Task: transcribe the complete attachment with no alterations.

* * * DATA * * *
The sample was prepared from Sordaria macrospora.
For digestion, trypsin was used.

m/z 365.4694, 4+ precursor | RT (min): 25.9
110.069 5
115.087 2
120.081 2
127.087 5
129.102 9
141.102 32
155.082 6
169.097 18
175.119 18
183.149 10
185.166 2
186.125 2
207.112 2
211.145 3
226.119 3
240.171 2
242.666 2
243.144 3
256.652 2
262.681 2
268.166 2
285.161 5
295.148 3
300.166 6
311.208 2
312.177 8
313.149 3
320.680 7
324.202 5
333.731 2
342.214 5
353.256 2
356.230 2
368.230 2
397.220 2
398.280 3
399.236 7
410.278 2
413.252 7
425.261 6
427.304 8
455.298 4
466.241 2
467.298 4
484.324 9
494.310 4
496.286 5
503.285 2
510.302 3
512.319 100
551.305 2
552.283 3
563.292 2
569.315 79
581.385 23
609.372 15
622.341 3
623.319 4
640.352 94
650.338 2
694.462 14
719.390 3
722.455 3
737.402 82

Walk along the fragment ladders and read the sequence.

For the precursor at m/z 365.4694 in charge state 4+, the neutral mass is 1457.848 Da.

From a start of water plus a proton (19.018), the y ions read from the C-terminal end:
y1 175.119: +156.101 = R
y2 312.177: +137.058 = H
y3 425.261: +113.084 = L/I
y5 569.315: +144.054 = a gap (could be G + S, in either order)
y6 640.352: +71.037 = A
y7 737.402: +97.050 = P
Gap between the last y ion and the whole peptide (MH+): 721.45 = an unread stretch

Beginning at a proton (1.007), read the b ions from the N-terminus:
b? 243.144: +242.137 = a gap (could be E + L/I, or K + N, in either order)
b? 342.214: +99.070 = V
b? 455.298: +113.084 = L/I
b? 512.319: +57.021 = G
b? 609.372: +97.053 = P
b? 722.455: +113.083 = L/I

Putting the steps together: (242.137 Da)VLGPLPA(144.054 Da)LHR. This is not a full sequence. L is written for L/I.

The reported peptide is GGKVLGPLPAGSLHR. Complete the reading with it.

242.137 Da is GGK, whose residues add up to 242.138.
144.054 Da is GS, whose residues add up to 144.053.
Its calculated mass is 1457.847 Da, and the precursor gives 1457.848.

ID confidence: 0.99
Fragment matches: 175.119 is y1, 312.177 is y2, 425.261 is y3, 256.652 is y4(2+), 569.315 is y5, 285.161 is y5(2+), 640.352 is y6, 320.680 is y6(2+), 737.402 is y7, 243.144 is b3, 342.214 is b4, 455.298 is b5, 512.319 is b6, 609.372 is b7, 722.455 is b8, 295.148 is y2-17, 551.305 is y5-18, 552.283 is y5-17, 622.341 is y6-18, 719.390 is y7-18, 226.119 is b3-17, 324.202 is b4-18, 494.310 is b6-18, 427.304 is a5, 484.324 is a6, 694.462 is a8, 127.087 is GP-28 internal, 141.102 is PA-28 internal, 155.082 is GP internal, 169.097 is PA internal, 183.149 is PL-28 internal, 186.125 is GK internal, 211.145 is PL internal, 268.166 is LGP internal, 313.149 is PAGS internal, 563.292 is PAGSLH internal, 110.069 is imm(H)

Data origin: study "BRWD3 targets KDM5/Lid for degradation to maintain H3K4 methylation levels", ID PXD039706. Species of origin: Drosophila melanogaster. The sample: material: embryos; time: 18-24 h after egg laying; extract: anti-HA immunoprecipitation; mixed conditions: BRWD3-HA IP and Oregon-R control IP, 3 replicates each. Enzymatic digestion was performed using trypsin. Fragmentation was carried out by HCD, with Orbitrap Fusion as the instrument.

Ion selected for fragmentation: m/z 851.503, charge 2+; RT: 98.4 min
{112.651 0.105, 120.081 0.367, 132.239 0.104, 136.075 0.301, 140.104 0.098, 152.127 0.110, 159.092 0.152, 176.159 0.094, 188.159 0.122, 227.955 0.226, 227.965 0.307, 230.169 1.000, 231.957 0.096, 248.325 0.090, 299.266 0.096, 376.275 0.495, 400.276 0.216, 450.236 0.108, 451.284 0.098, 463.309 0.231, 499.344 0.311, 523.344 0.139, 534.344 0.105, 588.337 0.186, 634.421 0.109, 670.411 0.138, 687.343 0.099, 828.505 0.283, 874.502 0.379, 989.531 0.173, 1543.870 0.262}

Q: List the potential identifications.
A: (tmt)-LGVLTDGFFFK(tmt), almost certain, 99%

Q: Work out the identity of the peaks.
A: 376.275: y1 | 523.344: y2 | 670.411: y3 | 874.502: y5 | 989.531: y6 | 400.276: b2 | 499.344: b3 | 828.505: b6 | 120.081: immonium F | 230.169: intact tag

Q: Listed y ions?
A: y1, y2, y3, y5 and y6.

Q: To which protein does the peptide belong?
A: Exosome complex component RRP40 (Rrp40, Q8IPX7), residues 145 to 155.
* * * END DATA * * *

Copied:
The sample was prepared from Sordaria macrospora.
For digestion, trypsin was used.

m/z 365.4694, 4+ precursor | RT (min): 25.9
110.069 5
115.087 2
120.081 2
127.087 5
129.102 9
141.102 32
155.082 6
169.097 18
175.119 18
183.149 10
185.166 2
186.125 2
207.112 2
211.145 3
226.119 3
240.171 2
242.666 2
243.144 3
256.652 2
262.681 2
268.166 2
285.161 5
295.148 3
300.166 6
311.208 2
312.177 8
313.149 3
320.680 7
324.202 5
333.731 2
342.214 5
353.256 2
356.230 2
368.230 2
397.220 2
398.280 3
399.236 7
410.278 2
413.252 7
425.261 6
427.304 8
455.298 4
466.241 2
467.298 4
484.324 9
494.310 4
496.286 5
503.285 2
510.302 3
512.319 100
551.305 2
552.283 3
563.292 2
569.315 79
581.385 23
609.372 15
622.341 3
623.319 4
640.352 94
650.338 2
694.462 14
719.390 3
722.455 3
737.402 82

Walk along the fragment ladders and read the sequence.

For the precursor at m/z 365.4694 in charge state 4+, the neutral mass is 1457.848 Da.

From a start of water plus a proton (19.018), the y ions read from the C-terminal end:
y1 175.119: +156.101 = R
y2 312.177: +137.058 = H
y3 425.261: +113.084 = L/I
y5 569.315: +144.054 = a gap (could be G + S, in either order)
y6 640.352: +71.037 = A
y7 737.402: +97.050 = P
Gap between the last y ion and the whole peptide (MH+): 721.45 = an unread stretch

Beginning at a proton (1.007), read the b ions from the N-terminus:
b? 243.144: +242.137 = a gap (could be E + L/I, or K + N, in either order)
b? 342.214: +99.070 = V
b? 455.298: +113.084 = L/I
b? 512.319: +57.021 = G
b? 609.372: +97.053 = P
b? 722.455: +113.083 = L/I

Putting the steps together: (242.137 Da)VLGPLPA(144.054 Da)LHR. This is not a full sequence. L is written for L/I.

The reported peptide is GGKVLGPLPAGSLHR. Complete the reading with it.

242.137 Da is GGK, whose residues add up to 242.138.
144.054 Da is GS, whose residues add up to 144.053.
Its calculated mass is 1457.847 Da, and the precursor gives 1457.848.

ID confidence: 0.99
Fragment matches: 175.119 is y1, 312.177 is y2, 425.261 is y3, 256.652 is y4(2+), 569.315 is y5, 285.161 is y5(2+), 640.352 is y6, 320.680 is y6(2+), 737.402 is y7, 243.144 is b3, 342.214 is b4, 455.298 is b5, 512.319 is b6, 609.372 is b7, 722.455 is b8, 295.148 is y2-17, 551.305 is y5-18, 552.283 is y5-17, 622.341 is y6-18, 719.390 is y7-18, 226.119 is b3-17, 324.202 is b4-18, 494.310 is b6-18, 427.304 is a5, 484.324 is a6, 694.462 is a8, 127.087 is GP-28 internal, 141.102 is PA-28 internal, 155.082 is GP internal, 169.097 is PA internal, 183.149 is PL-28 internal, 186.125 is GK internal, 211.145 is PL internal, 268.166 is LGP internal, 313.149 is PAGS internal, 563.292 is PAGSLH internal, 110.069 is imm(H)

Data origin: study "BRWD3 targets KDM5/Lid for degradation to maintain H3K4 methylation levels", ID PXD039706. Species of origin: Drosophila melanogaster. The sample: material: embryos; time: 18-24 h after egg laying; extract: anti-HA immunoprecipitation; mixed conditions: BRWD3-HA IP and Oregon-R control IP, 3 replicates each. Enzymatic digestion was performed using trypsin. Fragmentation was carried out by HCD, with Orbitrap Fusion as the instrument.

Ion selected for fragmentation: m/z 851.503, charge 2+; RT: 98.4 min
{112.651 0.105, 120.081 0.367, 132.239 0.104, 136.075 0.301, 140.104 0.098, 152.127 0.110, 159.092 0.152, 176.159 0.094, 188.159 0.122, 227.955 0.226, 227.965 0.307, 230.169 1.000, 231.957 0.096, 248.325 0.090, 299.266 0.096, 376.275 0.495, 400.276 0.216, 450.236 0.108, 451.284 0.098, 463.309 0.231, 499.344 0.311, 523.344 0.139, 534.344 0.105, 588.337 0.186, 634.421 0.109, 670.411 0.138, 687.343 0.099, 828.505 0.283, 874.502 0.379, 989.531 0.173, 1543.870 0.262}

Q: List the potential identifications.
A: (tmt)-LGVLTDGFFFK(tmt), almost certain, 99%

Q: Work out the identity of the peaks.
A: 376.275: y1 | 523.344: y2 | 670.411: y3 | 874.502: y5 | 989.531: y6 | 400.276: b2 | 499.344: b3 | 828.505: b6 | 120.081: immonium F | 230.169: intact tag

Q: Listed y ions?
A: y1, y2, y3, y5 and y6.

Q: To which protein does the peptide belong?
A: Exosome complex component RRP40 (Rrp40, Q8IPX7), residues 145 to 155.